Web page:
Mobile payments are nothing new. In fact there has been a whole host of technology come along for businesses to try and make payments easier and more convenient. The problem is that most of the consumer base simply doesn't understand how to use it. In addition to the learning curve needed, businesses don't normally integrate this into the total customer experience.
Starbucks app is a great example of how business can make mobile payments not just about the transaction, but an enhancement of the entire customer experience.
During a recent visit to the Starbucks location at 25th and Wabash in Terre Haute I asked the barista how many of their customers used the mobile app to pay for product. She estimated 75% to 80% pay with their smartphones. This number was a shock to me, as I couldn't believe it would be so high.
According to a recent estimate, Starbucks was able to generate a staggering $1 billion in revenue from smartphone transactions used at sales terminals in its stores in 2013 largely due to the fanatical loyalty of its customers.
Starbucks won't comment on the $1 billion figure that was recently reported by , based on a BI Intelligence estimate. The estimate was derived using Starbucks' admission that its mobile payment and loyalty app program is used by 10 million customers with an average of 5 million weekly transactions at U.S. stores as well as past mobile revenue numbers Starbucks had given BI Intelligence.
Customers can pay for drinks and snacks with their smartphones loaded with a Starbucks card app. The app uses fairly old technology -- a barcode scanned at the point-of-sale register is used to read the stored dollar value on a user's virtual card to deduct the cost of a purchase.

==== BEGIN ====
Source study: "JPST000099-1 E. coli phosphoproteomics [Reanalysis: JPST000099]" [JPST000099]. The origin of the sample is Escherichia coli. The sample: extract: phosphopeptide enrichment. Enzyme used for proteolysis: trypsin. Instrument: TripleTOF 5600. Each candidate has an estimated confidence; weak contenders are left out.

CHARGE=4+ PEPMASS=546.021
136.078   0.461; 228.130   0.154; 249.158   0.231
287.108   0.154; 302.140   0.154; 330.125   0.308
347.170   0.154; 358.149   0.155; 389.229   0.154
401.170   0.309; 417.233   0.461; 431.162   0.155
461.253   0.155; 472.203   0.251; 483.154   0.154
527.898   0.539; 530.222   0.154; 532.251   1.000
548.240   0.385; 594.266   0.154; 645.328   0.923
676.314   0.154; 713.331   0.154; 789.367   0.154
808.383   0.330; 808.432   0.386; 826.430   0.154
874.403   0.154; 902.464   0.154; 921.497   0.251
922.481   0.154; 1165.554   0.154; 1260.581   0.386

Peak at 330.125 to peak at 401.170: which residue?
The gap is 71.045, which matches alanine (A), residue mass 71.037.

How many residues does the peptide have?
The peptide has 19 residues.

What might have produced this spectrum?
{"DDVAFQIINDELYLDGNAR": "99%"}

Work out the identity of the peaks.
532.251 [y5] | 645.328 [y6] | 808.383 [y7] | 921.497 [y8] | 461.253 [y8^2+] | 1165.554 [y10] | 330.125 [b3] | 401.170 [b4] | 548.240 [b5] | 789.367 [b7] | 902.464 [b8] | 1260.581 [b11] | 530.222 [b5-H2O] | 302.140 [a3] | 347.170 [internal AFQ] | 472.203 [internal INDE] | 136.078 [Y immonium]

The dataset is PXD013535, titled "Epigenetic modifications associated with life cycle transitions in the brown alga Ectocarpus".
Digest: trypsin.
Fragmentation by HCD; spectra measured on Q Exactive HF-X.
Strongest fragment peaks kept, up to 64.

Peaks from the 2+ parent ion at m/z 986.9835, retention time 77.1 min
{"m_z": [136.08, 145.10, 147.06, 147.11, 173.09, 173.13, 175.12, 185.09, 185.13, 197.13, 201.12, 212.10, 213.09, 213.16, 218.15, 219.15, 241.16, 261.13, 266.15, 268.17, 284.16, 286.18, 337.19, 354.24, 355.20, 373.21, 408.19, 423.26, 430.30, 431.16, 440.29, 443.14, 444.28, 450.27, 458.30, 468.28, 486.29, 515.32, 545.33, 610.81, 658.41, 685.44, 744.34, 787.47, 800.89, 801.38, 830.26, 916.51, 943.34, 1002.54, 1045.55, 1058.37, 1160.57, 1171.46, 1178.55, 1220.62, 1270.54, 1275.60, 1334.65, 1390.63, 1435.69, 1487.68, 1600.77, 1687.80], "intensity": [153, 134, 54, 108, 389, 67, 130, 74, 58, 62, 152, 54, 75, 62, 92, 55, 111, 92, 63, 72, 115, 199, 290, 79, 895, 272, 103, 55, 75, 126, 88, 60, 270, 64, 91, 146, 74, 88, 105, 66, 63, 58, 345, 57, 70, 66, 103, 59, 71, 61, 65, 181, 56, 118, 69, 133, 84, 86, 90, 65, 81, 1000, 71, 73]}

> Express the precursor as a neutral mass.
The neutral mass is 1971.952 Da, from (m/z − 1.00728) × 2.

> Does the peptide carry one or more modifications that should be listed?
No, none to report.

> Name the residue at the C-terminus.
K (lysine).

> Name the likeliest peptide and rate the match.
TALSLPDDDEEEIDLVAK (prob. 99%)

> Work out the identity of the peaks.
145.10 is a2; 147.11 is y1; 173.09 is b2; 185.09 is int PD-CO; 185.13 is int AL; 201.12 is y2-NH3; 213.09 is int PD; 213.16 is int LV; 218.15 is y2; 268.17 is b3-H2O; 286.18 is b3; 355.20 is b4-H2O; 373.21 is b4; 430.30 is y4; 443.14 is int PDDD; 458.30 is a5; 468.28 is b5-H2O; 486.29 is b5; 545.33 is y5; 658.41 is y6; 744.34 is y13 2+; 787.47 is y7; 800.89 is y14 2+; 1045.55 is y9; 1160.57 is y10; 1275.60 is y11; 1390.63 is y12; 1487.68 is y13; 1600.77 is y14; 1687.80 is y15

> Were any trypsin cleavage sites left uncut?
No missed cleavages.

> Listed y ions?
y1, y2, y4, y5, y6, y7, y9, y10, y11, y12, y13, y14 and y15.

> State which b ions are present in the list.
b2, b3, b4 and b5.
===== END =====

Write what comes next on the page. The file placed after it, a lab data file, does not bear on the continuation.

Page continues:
A robust loyalty program behind the app makes offers to customers that include free drinks on a customer's birthday and when they achieve a certain number of stars (a customer is awarded a star when they purchase product).
Starbucks for years has tracked alternative payment technologies to barcode scanning, such as near field communications on smartphones, but the coffee seller decided to go with what was available and proven when it launched mobile payments in early 2011.
The numbers associated with Starbucks are staggering and should serve as a "wake up call" for any business looking to add mobile payment as an option. If you are a business owner and sell product, a system that uses simple technology like bar codes could be used to enhance your customer experience and your revenues.
The core benefit of a mobile payment system like Starbucks is in "transforming the point of sale into a point of engagement," Successful vendors use mobile payments as a component of a "broader, dynamic interaction" with the customer.